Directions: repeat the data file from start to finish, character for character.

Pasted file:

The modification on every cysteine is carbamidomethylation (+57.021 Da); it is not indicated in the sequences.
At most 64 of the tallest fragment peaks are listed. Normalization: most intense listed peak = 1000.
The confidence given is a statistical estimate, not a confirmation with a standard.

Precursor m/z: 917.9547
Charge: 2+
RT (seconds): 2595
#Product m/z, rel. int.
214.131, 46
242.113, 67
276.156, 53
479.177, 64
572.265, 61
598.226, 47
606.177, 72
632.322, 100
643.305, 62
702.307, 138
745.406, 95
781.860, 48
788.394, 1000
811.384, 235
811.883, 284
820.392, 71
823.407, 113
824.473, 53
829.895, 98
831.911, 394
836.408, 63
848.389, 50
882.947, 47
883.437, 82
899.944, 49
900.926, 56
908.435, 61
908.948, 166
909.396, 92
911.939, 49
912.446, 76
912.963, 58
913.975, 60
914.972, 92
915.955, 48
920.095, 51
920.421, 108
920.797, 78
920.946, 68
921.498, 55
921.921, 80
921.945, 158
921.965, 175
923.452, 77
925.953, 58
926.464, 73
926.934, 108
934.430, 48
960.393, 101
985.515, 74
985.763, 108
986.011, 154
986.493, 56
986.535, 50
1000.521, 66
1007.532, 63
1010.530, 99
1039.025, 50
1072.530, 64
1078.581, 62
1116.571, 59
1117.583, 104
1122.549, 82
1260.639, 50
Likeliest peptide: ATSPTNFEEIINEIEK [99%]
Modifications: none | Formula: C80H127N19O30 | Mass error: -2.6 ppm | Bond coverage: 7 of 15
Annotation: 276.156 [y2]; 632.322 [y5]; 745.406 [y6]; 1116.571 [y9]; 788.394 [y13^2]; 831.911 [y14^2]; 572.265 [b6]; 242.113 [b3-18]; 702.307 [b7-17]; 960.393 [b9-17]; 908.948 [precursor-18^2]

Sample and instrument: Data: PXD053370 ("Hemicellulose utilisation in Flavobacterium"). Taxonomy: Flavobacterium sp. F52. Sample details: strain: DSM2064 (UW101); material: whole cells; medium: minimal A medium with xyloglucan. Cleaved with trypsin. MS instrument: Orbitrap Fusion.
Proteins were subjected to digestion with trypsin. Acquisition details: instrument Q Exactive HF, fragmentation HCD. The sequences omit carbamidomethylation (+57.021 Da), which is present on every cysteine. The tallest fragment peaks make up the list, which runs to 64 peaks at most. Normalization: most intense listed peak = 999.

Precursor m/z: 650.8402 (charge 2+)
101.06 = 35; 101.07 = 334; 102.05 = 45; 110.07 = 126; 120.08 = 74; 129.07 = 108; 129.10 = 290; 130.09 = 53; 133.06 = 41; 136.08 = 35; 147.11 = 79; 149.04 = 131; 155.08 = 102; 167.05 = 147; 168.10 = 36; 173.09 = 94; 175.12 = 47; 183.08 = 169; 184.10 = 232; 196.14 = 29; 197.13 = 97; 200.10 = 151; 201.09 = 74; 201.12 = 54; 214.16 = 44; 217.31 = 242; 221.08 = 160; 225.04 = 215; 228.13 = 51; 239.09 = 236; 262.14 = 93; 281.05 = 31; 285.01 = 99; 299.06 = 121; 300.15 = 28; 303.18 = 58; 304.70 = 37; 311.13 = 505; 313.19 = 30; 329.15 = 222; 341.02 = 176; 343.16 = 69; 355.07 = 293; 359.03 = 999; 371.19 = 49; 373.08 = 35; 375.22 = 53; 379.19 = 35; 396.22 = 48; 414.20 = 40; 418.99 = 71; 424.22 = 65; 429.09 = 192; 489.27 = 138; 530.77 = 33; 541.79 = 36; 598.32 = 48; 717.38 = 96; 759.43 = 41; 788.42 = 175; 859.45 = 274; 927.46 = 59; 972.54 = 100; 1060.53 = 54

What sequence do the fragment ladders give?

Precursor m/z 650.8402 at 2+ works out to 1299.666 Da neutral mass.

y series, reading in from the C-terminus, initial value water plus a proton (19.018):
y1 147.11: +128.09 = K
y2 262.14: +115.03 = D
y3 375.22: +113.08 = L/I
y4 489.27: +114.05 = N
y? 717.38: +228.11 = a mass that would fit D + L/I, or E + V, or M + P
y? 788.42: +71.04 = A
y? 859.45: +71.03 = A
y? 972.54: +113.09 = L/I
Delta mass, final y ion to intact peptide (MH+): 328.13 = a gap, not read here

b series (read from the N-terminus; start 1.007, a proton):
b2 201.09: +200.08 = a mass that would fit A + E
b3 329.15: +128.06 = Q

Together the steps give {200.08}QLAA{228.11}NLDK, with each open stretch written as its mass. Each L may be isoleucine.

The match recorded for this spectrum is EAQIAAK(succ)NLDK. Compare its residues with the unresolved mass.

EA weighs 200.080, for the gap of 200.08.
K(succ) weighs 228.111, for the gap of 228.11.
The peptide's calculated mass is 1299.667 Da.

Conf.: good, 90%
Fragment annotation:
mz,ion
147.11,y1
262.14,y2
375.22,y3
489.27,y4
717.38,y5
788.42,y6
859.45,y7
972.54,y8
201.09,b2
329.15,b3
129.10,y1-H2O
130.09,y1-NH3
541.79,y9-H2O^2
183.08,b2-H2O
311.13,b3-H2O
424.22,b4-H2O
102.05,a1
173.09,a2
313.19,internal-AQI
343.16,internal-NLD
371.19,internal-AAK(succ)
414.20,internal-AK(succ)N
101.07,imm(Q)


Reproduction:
The modification on every cysteine is carbamidomethylation (+57.021 Da); it is not indicated in the sequences.
At most 64 of the tallest fragment peaks are listed. Normalization: most intense listed peak = 1000.
The confidence given is a statistical estimate, not a confirmation with a standard.

Precursor m/z: 917.9547
Charge: 2+
RT (seconds): 2595
#Product m/z, rel. int.
214.131, 46
242.113, 67
276.156, 53
479.177, 64
572.265, 61
598.226, 47
606.177, 72
632.322, 100
643.305, 62
702.307, 138
745.406, 95
781.860, 48
788.394, 1000
811.384, 235
811.883, 284
820.392, 71
823.407, 113
824.473, 53
829.895, 98
831.911, 394
836.408, 63
848.389, 50
882.947, 47
883.437, 82
899.944, 49
900.926, 56
908.435, 61
908.948, 166
909.396, 92
911.939, 49
912.446, 76
912.963, 58
913.975, 60
914.972, 92
915.955, 48
920.095, 51
920.421, 108
920.797, 78
920.946, 68
921.498, 55
921.921, 80
921.945, 158
921.965, 175
923.452, 77
925.953, 58
926.464, 73
926.934, 108
934.430, 48
960.393, 101
985.515, 74
985.763, 108
986.011, 154
986.493, 56
986.535, 50
1000.521, 66
1007.532, 63
1010.530, 99
1039.025, 50
1072.530, 64
1078.581, 62
1116.571, 59
1117.583, 104
1122.549, 82
1260.639, 50
Likeliest peptide: ATSPTNFEEIINEIEK [99%]
Modifications: none | Formula: C80H127N19O30 | Mass error: -2.6 ppm | Bond coverage: 7 of 15
Annotation: 276.156 [y2]; 632.322 [y5]; 745.406 [y6]; 1116.571 [y9]; 788.394 [y13^2]; 831.911 [y14^2]; 572.265 [b6]; 242.113 [b3-18]; 702.307 [b7-17]; 960.393 [b9-17]; 908.948 [precursor-18^2]

Sample and instrument: Data: PXD053370 ("Hemicellulose utilisation in Flavobacterium"). Taxonomy: Flavobacterium sp. F52. Sample details: strain: DSM2064 (UW101); material: whole cells; medium: minimal A medium with xyloglucan. Cleaved with trypsin. MS instrument: Orbitrap Fusion.
Proteins were subjected to digestion with trypsin. Acquisition details: instrument Q Exactive HF, fragmentation HCD. The sequences omit carbamidomethylation (+57.021 Da), which is present on every cysteine. The tallest fragment peaks make up the list, which runs to 64 peaks at most. Normalization: most intense listed peak = 999.

Precursor m/z: 650.8402 (charge 2+)
101.06 = 35; 101.07 = 334; 102.05 = 45; 110.07 = 126; 120.08 = 74; 129.07 = 108; 129.10 = 290; 130.09 = 53; 133.06 = 41; 136.08 = 35; 147.11 = 79; 149.04 = 131; 155.08 = 102; 167.05 = 147; 168.10 = 36; 173.09 = 94; 175.12 = 47; 183.08 = 169; 184.10 = 232; 196.14 = 29; 197.13 = 97; 200.10 = 151; 201.09 = 74; 201.12 = 54; 214.16 = 44; 217.31 = 242; 221.08 = 160; 225.04 = 215; 228.13 = 51; 239.09 = 236; 262.14 = 93; 281.05 = 31; 285.01 = 99; 299.06 = 121; 300.15 = 28; 303.18 = 58; 304.70 = 37; 311.13 = 505; 313.19 = 30; 329.15 = 222; 341.02 = 176; 343.16 = 69; 355.07 = 293; 359.03 = 999; 371.19 = 49; 373.08 = 35; 375.22 = 53; 379.19 = 35; 396.22 = 48; 414.20 = 40; 418.99 = 71; 424.22 = 65; 429.09 = 192; 489.27 = 138; 530.77 = 33; 541.79 = 36; 598.32 = 48; 717.38 = 96; 759.43 = 41; 788.42 = 175; 859.45 = 274; 927.46 = 59; 972.54 = 100; 1060.53 = 54

What sequence do the fragment ladders give?

Precursor m/z 650.8402 at 2+ works out to 1299.666 Da neutral mass.

y series, reading in from the C-terminus, initial value water plus a proton (19.018):
y1 147.11: +128.09 = K
y2 262.14: +115.03 = D
y3 375.22: +113.08 = L/I
y4 489.27: +114.05 = N
y? 717.38: +228.11 = a mass that would fit D + L/I, or E + V, or M + P
y? 788.42: +71.04 = A
y? 859.45: +71.03 = A
y? 972.54: +113.09 = L/I
Delta mass, final y ion to intact peptide (MH+): 328.13 = a gap, not read here

b series (read from the N-terminus; start 1.007, a proton):
b2 201.09: +200.08 = a mass that would fit A + E
b3 329.15: +128.06 = Q

Together the steps give {200.08}QLAA{228.11}NLDK, with each open stretch written as its mass. Each L may be isoleucine.

The match recorded for this spectrum is EAQIAAK(succ)NLDK. Compare its residues with the unresolved mass.

EA weighs 200.080, for the gap of 200.08.
K(succ) weighs 228.111, for the gap of 228.11.
The peptide's calculated mass is 1299.667 Da.

Conf.: good, 90%
Fragment annotation:
mz,ion
147.11,y1
262.14,y2
375.22,y3
489.27,y4
717.38,y5
788.42,y6
859.45,y7
972.54,y8
201.09,b2
329.15,b3
129.10,y1-H2O
130.09,y1-NH3
541.79,y9-H2O^2
183.08,b2-H2O
311.13,b3-H2O
424.22,b4-H2O
102.05,a1
173.09,a2
313.19,internal-AQI
343.16,internal-NLD
371.19,internal-AAK(succ)
414.20,internal-AK(succ)N
101.07,imm(Q)